Majorana particles may block intruders on sensitive networks in the future

The signature of the long-sought-after Majorana particle – a particle that has unusual properties believed to render it resistant to external interference – has been found by a group of researchers led by UCLA and funded by the U.S. Army. What they’ve found may just be the key to blocking intruders on sensitive communications networks in the future.

Majorana particles, predicted more than 80 years ago by Italian theoretical physicist Ettore Majorana, could become critical building blocks for quantum computers.

The group’s discovery solves a long-standing physics problem and also opens up a new way to control Majorana fermions (building blocks of matter) for achieving robust topological quantum computing, according to Joe Qiu, manager of the Solid-State Electronics Program within the Engineering Sciences Directorate at the Army Research Office, an element of the U.S. Army Research Laboratory located in Durham, North Carolina.

Quantum computers are of great interest to the U.S. Army because of their potential to solve problems much faster and more efficiently than classical computers. Quantum computers’ ability to process large amounts of data would enable significant improvements in situational awareness for warfighters.

Prior experimental approaches based on semiconductor nanowires on superconductors “produced inconclusive signals that could also be attributed to other effects,” ­Qiu says. “The UCLA experiment using stacked layers of magnetic topological insulator and superconductor demonstrated the clearest and most unambiguous evidence of the Majorana particles as predicted by theory so far.”

The group’s research leading up to the discovery of the Majorana particles involved a close interdisciplinary collaboration between a team of researchers including electrical engineers, physicists, and material scientists from UC, Irvine; UC, Davis; and Stanford University.

Kang L. Wang, a UCLA distinguished professor of electrical engineering, physics, and materials science and engineering, as well as UCLA’s Raytheon Chair Professor of Physical Science and Electronics, led the work.

“The Majorana particle is its own antiparticle – carrying zero electrical charge – so it’s viewed as the best candidate to carry a quantum bit, or qubit, the unit of data that would be the foundation of quantum computers. Unlike ‘bits’ of data in standard computers, which can be represented as either 0s or 1s, qubits have the ability to be both 0s and 1s, a property that would give quantum computers exponentially more computing power than today’s best computers,” explains Qiu.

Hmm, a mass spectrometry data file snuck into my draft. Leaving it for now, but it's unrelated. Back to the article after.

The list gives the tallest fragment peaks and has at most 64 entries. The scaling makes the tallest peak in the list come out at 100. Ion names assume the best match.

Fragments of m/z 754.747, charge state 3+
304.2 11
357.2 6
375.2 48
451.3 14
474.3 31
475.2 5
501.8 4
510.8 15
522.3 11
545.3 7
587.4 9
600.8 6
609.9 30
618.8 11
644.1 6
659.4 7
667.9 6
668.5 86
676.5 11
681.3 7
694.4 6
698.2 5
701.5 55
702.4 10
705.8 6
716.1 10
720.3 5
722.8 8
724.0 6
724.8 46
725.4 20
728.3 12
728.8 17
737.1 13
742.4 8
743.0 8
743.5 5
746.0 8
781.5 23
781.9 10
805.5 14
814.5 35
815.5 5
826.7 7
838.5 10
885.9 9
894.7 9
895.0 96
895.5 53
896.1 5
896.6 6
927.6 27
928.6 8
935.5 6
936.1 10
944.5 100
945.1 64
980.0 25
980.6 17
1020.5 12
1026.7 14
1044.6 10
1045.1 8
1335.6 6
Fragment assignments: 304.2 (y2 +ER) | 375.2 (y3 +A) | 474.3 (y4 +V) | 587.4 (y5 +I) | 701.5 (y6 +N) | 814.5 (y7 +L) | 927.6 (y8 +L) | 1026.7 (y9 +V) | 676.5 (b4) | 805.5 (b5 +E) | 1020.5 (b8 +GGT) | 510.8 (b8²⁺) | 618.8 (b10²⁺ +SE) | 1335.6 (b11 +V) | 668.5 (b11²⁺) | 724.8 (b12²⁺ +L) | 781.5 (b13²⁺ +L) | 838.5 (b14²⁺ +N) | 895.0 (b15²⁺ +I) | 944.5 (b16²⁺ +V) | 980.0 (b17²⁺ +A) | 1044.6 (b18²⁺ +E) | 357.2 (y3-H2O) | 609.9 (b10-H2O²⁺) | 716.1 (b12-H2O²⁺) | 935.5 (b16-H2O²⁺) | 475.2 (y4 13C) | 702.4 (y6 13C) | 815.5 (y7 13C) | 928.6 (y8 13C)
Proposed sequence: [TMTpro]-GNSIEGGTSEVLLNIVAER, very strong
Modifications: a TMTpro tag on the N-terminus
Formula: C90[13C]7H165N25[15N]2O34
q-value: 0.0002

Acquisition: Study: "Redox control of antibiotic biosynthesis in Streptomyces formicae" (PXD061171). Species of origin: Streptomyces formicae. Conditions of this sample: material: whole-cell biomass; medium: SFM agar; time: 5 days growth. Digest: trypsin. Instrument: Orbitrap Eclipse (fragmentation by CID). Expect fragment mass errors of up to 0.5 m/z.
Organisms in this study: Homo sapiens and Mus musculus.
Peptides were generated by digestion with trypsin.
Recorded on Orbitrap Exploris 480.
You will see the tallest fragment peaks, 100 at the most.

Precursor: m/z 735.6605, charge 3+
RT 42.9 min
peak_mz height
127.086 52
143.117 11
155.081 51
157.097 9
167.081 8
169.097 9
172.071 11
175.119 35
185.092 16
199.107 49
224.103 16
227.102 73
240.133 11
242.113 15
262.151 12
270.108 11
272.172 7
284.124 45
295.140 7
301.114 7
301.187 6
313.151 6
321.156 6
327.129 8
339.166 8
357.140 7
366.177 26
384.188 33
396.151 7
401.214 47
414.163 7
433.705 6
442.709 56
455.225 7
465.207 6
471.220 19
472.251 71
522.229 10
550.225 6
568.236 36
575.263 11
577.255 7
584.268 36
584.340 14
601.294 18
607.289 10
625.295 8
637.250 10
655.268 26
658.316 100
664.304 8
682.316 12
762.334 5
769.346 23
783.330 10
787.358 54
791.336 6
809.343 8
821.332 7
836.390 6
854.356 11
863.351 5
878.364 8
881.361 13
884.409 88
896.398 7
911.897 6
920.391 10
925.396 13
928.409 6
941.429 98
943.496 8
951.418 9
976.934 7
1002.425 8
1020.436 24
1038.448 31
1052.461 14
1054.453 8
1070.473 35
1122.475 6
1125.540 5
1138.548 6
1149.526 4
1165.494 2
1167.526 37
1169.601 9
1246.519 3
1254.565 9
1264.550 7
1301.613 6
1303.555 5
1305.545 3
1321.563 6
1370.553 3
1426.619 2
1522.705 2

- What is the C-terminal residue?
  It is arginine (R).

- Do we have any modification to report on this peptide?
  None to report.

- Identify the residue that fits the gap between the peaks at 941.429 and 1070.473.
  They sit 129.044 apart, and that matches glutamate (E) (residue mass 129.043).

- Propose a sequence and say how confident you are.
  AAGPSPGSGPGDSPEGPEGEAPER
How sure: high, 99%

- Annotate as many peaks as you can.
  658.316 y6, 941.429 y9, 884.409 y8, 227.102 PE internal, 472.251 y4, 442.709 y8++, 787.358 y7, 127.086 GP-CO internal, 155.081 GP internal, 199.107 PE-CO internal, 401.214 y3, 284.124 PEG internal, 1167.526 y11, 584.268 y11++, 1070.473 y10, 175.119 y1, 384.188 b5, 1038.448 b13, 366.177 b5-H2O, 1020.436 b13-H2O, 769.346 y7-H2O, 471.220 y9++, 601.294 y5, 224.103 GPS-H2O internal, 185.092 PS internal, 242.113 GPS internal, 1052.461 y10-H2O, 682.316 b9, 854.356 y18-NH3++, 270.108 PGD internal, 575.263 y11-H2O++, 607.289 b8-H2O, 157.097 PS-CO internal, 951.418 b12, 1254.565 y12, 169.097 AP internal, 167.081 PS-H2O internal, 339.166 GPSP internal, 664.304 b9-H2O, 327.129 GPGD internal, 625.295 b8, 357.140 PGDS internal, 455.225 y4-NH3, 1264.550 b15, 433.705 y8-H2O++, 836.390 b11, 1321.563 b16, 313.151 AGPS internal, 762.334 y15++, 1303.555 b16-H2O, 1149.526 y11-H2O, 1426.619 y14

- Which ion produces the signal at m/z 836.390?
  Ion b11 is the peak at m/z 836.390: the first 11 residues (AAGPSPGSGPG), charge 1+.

The Majorana particle is of interest for quantum computing largely because its ­neutral charge makes it resistant to external interference, which means it can leverage and sustain a quantum property known as “entanglement.” Entanglement allows two physically separate particles to concurrently encode information, potentially generating enormous computing power.

You can imagine “bits of data in standard computers as cars traveling both ways on two-lane highways,” Wang says. “A quantum computer could have many lanes and many levels of ‘traffic,’ and the cars could hop between levels and travel in both directions at the same time, in every lane and on every level. We need stable, armored quantum ‘cars’ to do this, and Majorana particles are those supercars.”

The researchers set up a superconductor (a material that allows electrons to flow freely across its surfaces without resistance) and placed above it a thin film of a new quantum material (a topological insulator) to give the engineers the ability to manipulate particles into a specific pattern. After sweeping a very small magnetic field across their setup, they found the Majorana particles’ distinct quantized signal: a telltale fingerprint that revealed a specific type of quantum particles within the electrical traffic between the two materials.

These particles “show up and behave like halves of an electron, although they aren’t pieces of electrons,” says Qing Lin He, a UCLA postdoctoral scholar and one of the lead researchers. “We observed quantum behavior, and the signal we saw clearly showed the existence of these particles.”

In their experiment, Majorana particles traveled along the topological insulator’s edges in a distinct braid-like pattern. The next step, the researchers say, is to explore the use of Majorana particles in quantum braiding, in effect to “knit them together” to enable information to be stored and processed at super-high speeds.

The Majorana particles’ unique properties appear to make them “especially useful for topological quantum computers,” says Lei Pan, a UCLA doctoral student in electrical engineering who is one of the lead researchers. “While conventional quantum systems have sophisticated schemes to correct errors, information encoded in a topological quantum computer cannot be easily corrupted.”